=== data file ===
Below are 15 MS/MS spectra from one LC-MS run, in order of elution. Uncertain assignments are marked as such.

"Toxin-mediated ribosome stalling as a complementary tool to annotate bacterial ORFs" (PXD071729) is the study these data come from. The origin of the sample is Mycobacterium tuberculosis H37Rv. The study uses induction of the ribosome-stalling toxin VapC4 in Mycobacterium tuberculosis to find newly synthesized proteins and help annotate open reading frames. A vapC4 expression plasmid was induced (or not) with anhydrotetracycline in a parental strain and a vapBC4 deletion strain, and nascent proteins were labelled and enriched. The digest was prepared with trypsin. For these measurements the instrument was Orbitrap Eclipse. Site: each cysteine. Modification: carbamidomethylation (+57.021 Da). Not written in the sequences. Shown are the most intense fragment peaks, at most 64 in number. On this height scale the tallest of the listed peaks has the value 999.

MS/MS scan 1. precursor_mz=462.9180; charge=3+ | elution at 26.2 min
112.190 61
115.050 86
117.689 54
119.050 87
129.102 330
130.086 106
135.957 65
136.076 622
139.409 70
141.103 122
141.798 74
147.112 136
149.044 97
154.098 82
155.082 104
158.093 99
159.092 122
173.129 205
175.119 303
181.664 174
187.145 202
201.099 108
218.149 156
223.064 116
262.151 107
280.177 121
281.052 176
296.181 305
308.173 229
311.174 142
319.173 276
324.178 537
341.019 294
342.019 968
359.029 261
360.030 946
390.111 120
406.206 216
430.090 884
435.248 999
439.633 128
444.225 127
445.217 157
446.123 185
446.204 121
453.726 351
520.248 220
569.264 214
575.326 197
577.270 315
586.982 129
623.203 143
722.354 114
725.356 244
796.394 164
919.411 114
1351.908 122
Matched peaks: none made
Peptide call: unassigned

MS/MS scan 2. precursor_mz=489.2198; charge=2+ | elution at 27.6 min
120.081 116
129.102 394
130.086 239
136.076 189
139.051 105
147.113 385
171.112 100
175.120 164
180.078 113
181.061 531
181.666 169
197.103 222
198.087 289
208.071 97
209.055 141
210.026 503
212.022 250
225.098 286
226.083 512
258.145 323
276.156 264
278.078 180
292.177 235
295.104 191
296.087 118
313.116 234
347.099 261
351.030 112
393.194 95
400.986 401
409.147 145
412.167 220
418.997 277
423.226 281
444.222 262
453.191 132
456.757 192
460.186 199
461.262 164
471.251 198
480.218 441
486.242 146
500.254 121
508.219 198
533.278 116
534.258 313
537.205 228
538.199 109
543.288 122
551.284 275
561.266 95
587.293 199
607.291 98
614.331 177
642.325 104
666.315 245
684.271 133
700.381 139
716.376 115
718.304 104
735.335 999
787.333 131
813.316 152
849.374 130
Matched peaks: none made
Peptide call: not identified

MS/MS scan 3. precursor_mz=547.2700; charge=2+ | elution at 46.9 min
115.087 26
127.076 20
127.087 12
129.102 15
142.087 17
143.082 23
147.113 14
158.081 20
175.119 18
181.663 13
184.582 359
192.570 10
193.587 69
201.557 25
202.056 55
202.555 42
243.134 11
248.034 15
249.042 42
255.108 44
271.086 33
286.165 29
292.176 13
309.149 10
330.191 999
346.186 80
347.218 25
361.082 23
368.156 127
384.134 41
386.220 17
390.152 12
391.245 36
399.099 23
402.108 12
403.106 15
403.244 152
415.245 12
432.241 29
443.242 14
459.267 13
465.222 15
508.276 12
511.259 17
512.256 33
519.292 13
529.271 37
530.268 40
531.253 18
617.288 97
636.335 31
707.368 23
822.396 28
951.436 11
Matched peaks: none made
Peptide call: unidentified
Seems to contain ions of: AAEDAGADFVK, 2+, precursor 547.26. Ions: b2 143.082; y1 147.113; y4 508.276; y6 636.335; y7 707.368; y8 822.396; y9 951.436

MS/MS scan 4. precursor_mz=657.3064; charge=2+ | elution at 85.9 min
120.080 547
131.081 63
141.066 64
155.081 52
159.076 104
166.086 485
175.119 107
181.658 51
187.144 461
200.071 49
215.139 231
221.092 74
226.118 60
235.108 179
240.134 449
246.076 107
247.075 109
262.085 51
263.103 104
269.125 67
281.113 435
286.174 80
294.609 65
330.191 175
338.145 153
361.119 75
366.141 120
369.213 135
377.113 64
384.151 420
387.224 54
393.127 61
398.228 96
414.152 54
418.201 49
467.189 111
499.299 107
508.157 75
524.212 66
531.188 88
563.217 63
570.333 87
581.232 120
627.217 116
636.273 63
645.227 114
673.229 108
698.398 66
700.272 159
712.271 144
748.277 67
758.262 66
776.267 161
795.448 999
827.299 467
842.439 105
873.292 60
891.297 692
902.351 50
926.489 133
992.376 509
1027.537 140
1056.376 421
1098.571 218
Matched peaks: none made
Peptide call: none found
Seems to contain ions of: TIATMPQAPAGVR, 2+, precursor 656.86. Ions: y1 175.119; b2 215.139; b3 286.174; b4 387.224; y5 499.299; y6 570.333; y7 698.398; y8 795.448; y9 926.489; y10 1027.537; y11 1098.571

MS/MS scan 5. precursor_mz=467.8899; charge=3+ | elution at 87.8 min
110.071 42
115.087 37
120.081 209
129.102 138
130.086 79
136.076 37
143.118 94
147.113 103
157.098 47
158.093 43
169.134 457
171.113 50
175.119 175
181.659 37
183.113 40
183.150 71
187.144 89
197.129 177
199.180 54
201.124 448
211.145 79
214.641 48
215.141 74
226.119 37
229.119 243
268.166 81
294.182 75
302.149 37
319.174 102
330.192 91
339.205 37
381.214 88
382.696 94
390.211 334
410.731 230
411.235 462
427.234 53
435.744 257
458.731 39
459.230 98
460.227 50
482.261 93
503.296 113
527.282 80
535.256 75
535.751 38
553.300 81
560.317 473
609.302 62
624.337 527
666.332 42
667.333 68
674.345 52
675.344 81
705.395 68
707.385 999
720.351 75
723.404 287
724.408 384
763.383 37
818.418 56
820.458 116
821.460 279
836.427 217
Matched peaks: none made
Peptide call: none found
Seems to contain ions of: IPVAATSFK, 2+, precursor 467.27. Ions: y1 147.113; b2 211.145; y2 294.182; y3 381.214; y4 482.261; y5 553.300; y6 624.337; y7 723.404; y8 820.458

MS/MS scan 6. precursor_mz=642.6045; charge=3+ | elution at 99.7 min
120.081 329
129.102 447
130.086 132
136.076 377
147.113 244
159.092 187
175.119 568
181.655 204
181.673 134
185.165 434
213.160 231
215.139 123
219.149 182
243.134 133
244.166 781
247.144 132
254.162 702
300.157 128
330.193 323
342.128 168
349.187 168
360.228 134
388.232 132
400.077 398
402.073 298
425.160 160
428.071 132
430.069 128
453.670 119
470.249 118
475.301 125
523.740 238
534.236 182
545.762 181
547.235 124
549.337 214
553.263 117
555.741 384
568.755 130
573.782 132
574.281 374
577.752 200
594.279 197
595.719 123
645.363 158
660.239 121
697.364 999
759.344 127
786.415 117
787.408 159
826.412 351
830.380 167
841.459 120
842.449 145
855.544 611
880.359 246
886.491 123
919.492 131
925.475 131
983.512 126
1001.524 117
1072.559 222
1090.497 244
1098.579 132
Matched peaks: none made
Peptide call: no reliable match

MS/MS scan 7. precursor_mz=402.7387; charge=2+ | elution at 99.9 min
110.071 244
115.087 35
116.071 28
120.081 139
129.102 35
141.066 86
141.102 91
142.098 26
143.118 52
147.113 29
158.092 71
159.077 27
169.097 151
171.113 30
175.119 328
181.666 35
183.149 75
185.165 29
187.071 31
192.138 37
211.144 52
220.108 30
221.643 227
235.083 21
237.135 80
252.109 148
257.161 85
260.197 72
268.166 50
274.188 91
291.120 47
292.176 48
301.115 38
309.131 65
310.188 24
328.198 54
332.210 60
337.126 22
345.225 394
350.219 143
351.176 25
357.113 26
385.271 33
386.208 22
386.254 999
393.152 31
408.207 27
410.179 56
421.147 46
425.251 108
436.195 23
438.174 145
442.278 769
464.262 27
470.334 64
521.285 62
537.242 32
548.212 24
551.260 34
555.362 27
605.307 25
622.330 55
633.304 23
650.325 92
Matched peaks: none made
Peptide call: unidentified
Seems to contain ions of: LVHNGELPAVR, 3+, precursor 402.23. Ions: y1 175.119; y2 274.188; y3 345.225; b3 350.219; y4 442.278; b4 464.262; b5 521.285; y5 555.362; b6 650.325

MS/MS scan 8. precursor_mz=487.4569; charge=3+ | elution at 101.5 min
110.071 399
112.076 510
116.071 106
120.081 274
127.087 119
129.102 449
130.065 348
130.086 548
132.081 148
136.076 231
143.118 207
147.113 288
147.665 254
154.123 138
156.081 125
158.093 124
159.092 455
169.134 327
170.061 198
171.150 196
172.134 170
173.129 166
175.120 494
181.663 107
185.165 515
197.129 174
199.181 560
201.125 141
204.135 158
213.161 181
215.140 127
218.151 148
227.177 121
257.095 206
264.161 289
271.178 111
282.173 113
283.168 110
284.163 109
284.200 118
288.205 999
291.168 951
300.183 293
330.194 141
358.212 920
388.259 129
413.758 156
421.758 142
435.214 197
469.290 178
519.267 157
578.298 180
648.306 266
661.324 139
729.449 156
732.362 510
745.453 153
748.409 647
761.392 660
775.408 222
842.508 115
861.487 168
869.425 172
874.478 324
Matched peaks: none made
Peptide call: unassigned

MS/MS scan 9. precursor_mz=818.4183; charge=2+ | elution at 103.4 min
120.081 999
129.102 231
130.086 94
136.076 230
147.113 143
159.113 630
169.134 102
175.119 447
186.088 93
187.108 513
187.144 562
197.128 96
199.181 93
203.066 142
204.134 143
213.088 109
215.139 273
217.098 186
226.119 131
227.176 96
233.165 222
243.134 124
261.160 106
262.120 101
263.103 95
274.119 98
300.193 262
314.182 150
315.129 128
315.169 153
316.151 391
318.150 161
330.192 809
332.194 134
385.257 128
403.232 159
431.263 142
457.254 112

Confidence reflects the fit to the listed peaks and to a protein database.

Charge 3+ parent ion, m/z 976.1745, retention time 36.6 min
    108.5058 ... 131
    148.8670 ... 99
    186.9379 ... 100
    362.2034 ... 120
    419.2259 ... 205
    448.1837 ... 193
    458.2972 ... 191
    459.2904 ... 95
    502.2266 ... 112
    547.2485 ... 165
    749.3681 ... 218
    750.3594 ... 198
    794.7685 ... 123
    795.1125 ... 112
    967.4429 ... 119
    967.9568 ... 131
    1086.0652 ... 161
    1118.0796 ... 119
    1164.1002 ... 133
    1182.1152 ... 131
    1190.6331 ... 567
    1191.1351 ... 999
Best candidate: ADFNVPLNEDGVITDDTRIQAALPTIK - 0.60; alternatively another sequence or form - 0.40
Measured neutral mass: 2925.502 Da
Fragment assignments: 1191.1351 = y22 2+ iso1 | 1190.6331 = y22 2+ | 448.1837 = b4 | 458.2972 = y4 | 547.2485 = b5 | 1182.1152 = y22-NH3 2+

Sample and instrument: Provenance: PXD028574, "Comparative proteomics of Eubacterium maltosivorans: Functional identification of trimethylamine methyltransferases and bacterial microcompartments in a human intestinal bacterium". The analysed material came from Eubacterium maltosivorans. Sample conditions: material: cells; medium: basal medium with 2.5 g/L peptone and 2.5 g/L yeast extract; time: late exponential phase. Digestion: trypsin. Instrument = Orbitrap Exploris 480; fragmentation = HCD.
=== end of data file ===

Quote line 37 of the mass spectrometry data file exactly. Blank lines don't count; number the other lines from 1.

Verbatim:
342.019 968